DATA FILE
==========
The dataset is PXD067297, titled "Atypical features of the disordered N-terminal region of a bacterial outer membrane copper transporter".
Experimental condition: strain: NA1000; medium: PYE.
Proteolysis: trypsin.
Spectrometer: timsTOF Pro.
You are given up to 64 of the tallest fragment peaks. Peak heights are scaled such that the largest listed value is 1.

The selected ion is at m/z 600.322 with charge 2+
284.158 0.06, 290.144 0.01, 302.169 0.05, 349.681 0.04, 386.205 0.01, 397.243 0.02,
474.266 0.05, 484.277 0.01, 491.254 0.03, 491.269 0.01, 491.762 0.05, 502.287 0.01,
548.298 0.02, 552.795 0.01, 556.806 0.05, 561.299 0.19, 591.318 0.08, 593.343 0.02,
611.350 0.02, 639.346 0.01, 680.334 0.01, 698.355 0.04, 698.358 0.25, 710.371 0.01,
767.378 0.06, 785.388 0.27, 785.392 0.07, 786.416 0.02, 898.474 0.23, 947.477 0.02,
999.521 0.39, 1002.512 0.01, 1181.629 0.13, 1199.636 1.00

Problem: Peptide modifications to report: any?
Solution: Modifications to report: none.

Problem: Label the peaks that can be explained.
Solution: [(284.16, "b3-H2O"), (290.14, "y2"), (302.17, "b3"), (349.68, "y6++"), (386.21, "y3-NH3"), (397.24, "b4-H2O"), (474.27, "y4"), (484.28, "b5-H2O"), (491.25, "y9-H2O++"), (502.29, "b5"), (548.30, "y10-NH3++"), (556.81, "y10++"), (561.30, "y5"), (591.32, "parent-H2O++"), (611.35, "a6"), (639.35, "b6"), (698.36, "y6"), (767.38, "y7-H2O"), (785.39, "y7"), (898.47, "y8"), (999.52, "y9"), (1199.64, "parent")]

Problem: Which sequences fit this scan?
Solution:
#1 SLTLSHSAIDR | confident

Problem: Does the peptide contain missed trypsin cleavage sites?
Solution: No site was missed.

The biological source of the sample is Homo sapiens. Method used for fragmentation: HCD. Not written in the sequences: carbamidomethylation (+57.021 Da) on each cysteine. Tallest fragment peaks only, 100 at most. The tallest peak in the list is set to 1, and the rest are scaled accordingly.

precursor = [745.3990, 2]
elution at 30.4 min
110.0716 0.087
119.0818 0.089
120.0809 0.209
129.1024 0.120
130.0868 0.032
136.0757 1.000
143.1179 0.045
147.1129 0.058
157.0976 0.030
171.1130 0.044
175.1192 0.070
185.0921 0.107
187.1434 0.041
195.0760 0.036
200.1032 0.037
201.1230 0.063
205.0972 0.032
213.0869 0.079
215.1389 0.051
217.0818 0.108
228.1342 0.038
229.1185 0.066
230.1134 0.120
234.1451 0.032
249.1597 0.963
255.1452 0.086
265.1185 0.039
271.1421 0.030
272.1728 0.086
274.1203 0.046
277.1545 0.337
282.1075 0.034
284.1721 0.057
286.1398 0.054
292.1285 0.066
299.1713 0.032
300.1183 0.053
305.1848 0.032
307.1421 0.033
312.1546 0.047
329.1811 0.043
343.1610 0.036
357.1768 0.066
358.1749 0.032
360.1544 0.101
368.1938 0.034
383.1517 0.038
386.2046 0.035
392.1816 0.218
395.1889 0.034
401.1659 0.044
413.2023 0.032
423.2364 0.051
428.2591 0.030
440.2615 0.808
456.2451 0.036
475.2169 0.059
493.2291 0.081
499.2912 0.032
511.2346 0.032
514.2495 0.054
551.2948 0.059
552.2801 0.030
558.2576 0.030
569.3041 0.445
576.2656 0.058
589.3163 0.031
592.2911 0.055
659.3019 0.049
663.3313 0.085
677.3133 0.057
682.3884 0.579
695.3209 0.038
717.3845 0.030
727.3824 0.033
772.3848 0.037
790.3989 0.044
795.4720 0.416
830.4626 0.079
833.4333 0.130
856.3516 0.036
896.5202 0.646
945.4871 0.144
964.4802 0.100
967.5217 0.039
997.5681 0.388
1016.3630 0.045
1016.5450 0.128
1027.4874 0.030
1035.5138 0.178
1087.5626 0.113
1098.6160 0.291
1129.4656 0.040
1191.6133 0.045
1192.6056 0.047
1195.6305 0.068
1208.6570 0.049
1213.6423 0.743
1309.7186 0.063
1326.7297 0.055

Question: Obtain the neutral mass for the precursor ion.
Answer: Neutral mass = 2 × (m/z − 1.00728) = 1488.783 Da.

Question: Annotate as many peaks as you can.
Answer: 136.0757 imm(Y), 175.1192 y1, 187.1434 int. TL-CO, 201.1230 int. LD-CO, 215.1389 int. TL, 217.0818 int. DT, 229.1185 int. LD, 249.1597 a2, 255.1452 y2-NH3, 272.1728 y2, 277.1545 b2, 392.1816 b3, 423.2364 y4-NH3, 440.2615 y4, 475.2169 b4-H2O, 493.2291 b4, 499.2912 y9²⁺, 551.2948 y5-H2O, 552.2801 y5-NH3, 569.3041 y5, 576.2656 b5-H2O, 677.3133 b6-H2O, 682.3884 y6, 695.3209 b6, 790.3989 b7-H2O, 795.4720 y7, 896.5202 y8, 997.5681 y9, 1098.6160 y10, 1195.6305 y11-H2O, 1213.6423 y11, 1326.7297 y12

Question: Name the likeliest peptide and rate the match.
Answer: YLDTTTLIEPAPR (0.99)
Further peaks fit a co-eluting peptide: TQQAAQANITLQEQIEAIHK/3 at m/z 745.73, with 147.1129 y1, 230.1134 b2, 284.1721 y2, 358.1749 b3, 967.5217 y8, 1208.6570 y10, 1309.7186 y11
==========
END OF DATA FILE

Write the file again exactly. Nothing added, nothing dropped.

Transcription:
The dataset is PXD067297, titled "Atypical features of the disordered N-terminal region of a bacterial outer membrane copper transporter".
Experimental condition: strain: NA1000; medium: PYE.
Proteolysis: trypsin.
Spectrometer: timsTOF Pro.
You are given up to 64 of the tallest fragment peaks. Peak heights are scaled such that the largest listed value is 1.

The selected ion is at m/z 600.322 with charge 2+
284.158 0.06, 290.144 0.01, 302.169 0.05, 349.681 0.04, 386.205 0.01, 397.243 0.02,
474.266 0.05, 484.277 0.01, 491.254 0.03, 491.269 0.01, 491.762 0.05, 502.287 0.01,
548.298 0.02, 552.795 0.01, 556.806 0.05, 561.299 0.19, 591.318 0.08, 593.343 0.02,
611.350 0.02, 639.346 0.01, 680.334 0.01, 698.355 0.04, 698.358 0.25, 710.371 0.01,
767.378 0.06, 785.388 0.27, 785.392 0.07, 786.416 0.02, 898.474 0.23, 947.477 0.02,
999.521 0.39, 1002.512 0.01, 1181.629 0.13, 1199.636 1.00

Problem: Peptide modifications to report: any?
Solution: Modifications to report: none.

Problem: Label the peaks that can be explained.
Solution: [(284.16, "b3-H2O"), (290.14, "y2"), (302.17, "b3"), (349.68, "y6++"), (386.21, "y3-NH3"), (397.24, "b4-H2O"), (474.27, "y4"), (484.28, "b5-H2O"), (491.25, "y9-H2O++"), (502.29, "b5"), (548.30, "y10-NH3++"), (556.81, "y10++"), (561.30, "y5"), (591.32, "parent-H2O++"), (611.35, "a6"), (639.35, "b6"), (698.36, "y6"), (767.38, "y7-H2O"), (785.39, "y7"), (898.47, "y8"), (999.52, "y9"), (1199.64, "parent")]

Problem: Which sequences fit this scan?
Solution:
#1 SLTLSHSAIDR | confident

Problem: Does the peptide contain missed trypsin cleavage sites?
Solution: No site was missed.

The biological source of the sample is Homo sapiens. Method used for fragmentation: HCD. Not written in the sequences: carbamidomethylation (+57.021 Da) on each cysteine. Tallest fragment peaks only, 100 at most. The tallest peak in the list is set to 1, and the rest are scaled accordingly.

precursor = [745.3990, 2]
elution at 30.4 min
110.0716 0.087
119.0818 0.089
120.0809 0.209
129.1024 0.120
130.0868 0.032
136.0757 1.000
143.1179 0.045
147.1129 0.058
157.0976 0.030
171.1130 0.044
175.1192 0.070
185.0921 0.107
187.1434 0.041
195.0760 0.036
200.1032 0.037
201.1230 0.063
205.0972 0.032
213.0869 0.079
215.1389 0.051
217.0818 0.108
228.1342 0.038
229.1185 0.066
230.1134 0.120
234.1451 0.032
249.1597 0.963
255.1452 0.086
265.1185 0.039
271.1421 0.030
272.1728 0.086
274.1203 0.046
277.1545 0.337
282.1075 0.034
284.1721 0.057
286.1398 0.054
292.1285 0.066
299.1713 0.032
300.1183 0.053
305.1848 0.032
307.1421 0.033
312.1546 0.047
329.1811 0.043
343.1610 0.036
357.1768 0.066
358.1749 0.032
360.1544 0.101
368.1938 0.034
383.1517 0.038
386.2046 0.035
392.1816 0.218
395.1889 0.034
401.1659 0.044
413.2023 0.032
423.2364 0.051
428.2591 0.030
440.2615 0.808
456.2451 0.036
475.2169 0.059
493.2291 0.081
499.2912 0.032
511.2346 0.032
514.2495 0.054
551.2948 0.059
552.2801 0.030
558.2576 0.030
569.3041 0.445
576.2656 0.058
589.3163 0.031
592.2911 0.055
659.3019 0.049
663.3313 0.085
677.3133 0.057
682.3884 0.579
695.3209 0.038
717.3845 0.030
727.3824 0.033
772.3848 0.037
790.3989 0.044
795.4720 0.416
830.4626 0.079
833.4333 0.130
856.3516 0.036
896.5202 0.646
945.4871 0.144
964.4802 0.100
967.5217 0.039
997.5681 0.388
1016.3630 0.045
1016.5450 0.128
1027.4874 0.030
1035.5138 0.178
1087.5626 0.113
1098.6160 0.291
1129.4656 0.040
1191.6133 0.045
1192.6056 0.047
1195.6305 0.068
1208.6570 0.049
1213.6423 0.743
1309.7186 0.063
1326.7297 0.055

Question: Obtain the neutral mass for the precursor ion.
Answer: Neutral mass = 2 × (m/z − 1.00728) = 1488.783 Da.

Question: Annotate as many peaks as you can.
Answer: 136.0757 imm(Y), 175.1192 y1, 187.1434 int. TL-CO, 201.1230 int. LD-CO, 215.1389 int. TL, 217.0818 int. DT, 229.1185 int. LD, 249.1597 a2, 255.1452 y2-NH3, 272.1728 y2, 277.1545 b2, 392.1816 b3, 423.2364 y4-NH3, 440.2615 y4, 475.2169 b4-H2O, 493.2291 b4, 499.2912 y9²⁺, 551.2948 y5-H2O, 552.2801 y5-NH3, 569.3041 y5, 576.2656 b5-H2O, 677.3133 b6-H2O, 682.3884 y6, 695.3209 b6, 790.3989 b7-H2O, 795.4720 y7, 896.5202 y8, 997.5681 y9, 1098.6160 y10, 1195.6305 y11-H2O, 1213.6423 y11, 1326.7297 y12

Question: Name the likeliest peptide and rate the match.
Answer: YLDTTTLIEPAPR (0.99)
Further peaks fit a co-eluting peptide: TQQAAQANITLQEQIEAIHK/3 at m/z 745.73, with 147.1129 y1, 230.1134 b2, 284.1721 y2, 358.1749 b3, 967.5217 y8, 1208.6570 y10, 1309.7186 y11